By doing this the console call will also display the name of the properties alongside their values, useful when you often want to see the name of a variable when outputting via a log message. You can do this with a single variable e.g: console.log({obj}) or outputting a number of things at once:

const foo = 'Why, ';
const bar = 'hello!';

console.log({foo, bar });
// Outputs: Object { foo: "Why, ", bar: "hello!" }

You can see the variable names from the script have been carried over as the object literal properties, making them easier to read!

Variables as tables

With console.table() you can display your variable as a table! This works best on an arrays of things with similar properties between them very useful for looking at a number of similar variables in a small space. For example if we wanted to display some books in table:

const books = [
    {
        title: 'Code: The Hidden Language of Computer Hardware and Software',
        author: 'Charles Petzold'
    },
    {
        title: 'Hacking : The Art of Exploitation, 2nd Edition',
        author: 'Jon Erickson'
    },
    {
        title: "Don't Make Me Think",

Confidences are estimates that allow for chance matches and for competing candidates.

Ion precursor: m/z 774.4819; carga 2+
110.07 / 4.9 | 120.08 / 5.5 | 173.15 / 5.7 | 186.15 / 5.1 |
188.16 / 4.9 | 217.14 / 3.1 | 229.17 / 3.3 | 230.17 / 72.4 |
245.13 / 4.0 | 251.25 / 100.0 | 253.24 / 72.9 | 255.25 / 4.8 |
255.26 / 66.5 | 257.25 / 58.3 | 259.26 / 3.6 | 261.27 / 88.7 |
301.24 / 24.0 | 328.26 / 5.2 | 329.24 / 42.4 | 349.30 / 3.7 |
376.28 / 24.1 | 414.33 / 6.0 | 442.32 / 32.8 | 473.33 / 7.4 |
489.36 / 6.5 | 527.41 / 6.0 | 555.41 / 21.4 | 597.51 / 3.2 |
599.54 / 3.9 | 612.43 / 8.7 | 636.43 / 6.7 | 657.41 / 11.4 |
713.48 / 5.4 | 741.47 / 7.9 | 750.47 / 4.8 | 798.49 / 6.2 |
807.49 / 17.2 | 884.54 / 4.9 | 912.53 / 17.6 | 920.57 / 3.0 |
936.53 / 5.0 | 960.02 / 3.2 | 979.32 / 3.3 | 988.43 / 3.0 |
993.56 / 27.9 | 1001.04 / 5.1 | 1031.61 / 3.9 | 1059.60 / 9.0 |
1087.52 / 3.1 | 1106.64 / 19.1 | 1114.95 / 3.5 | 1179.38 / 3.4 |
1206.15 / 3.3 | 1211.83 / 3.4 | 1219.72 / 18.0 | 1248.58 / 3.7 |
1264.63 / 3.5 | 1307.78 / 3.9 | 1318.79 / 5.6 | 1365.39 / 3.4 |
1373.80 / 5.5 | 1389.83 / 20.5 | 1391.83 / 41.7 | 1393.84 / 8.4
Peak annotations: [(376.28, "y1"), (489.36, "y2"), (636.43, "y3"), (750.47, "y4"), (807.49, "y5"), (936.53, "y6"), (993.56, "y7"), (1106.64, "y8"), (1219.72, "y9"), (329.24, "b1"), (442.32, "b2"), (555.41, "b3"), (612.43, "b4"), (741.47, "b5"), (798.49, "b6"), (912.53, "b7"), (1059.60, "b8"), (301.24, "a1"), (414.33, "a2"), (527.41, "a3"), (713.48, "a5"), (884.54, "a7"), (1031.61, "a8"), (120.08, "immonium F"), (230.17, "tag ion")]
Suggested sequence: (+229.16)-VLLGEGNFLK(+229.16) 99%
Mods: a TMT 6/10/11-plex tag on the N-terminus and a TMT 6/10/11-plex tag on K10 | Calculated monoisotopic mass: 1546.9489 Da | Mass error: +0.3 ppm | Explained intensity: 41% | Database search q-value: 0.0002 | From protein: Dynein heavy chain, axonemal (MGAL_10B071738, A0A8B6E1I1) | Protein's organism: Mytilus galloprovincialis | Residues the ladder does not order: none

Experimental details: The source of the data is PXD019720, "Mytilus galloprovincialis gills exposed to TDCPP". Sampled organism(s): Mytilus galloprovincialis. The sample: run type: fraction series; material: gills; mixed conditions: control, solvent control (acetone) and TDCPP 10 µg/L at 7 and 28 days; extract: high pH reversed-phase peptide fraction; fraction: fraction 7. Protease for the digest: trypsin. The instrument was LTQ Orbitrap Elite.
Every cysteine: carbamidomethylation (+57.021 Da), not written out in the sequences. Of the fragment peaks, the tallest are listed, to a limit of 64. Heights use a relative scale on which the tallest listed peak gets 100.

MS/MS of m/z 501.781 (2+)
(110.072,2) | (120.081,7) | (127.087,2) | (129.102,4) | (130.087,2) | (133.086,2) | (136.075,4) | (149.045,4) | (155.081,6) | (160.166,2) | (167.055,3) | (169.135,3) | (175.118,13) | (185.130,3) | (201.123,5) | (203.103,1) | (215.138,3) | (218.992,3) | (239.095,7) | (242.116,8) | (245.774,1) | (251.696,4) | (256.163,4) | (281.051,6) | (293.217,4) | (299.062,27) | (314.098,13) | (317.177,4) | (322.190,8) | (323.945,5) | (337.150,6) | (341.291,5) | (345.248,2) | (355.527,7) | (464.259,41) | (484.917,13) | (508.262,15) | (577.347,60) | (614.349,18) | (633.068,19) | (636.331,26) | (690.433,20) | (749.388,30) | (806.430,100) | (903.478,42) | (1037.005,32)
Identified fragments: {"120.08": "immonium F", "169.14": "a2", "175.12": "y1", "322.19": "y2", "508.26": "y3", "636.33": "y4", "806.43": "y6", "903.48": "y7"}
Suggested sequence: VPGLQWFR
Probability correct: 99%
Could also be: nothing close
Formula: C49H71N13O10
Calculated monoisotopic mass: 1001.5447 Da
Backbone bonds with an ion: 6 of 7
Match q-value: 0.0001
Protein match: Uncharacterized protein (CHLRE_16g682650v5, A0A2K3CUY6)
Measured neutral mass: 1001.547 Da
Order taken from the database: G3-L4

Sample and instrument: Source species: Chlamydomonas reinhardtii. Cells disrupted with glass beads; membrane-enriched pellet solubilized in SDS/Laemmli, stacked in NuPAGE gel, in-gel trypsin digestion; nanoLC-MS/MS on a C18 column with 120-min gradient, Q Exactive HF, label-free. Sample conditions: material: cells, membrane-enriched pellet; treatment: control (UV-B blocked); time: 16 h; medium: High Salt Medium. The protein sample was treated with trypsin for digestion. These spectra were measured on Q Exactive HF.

author: 'Steve Krug'
    }
];

console.table( books, ['title', 'author'] );

This would look something like this:

Chrome web console.table(); example output.

Example output of a console.table() running in Chrome.

See the MDN Documentation for console.table() for more.

Console groups

You can group a set of related console messages together with console.group(). This will nest the call messages between it’s opening and closing pair and then allow you to collapse them in the console.

The string argument in group() is used as the title of the group you can collapse. By default these groups are open in the console panel. To close them by default, you can switch the group() with groupCollapsed() (keeping the groupEnd() the same). This will close the group allowing users to open them at their leisure. For example:

// Start by creating a group called 'My Group'.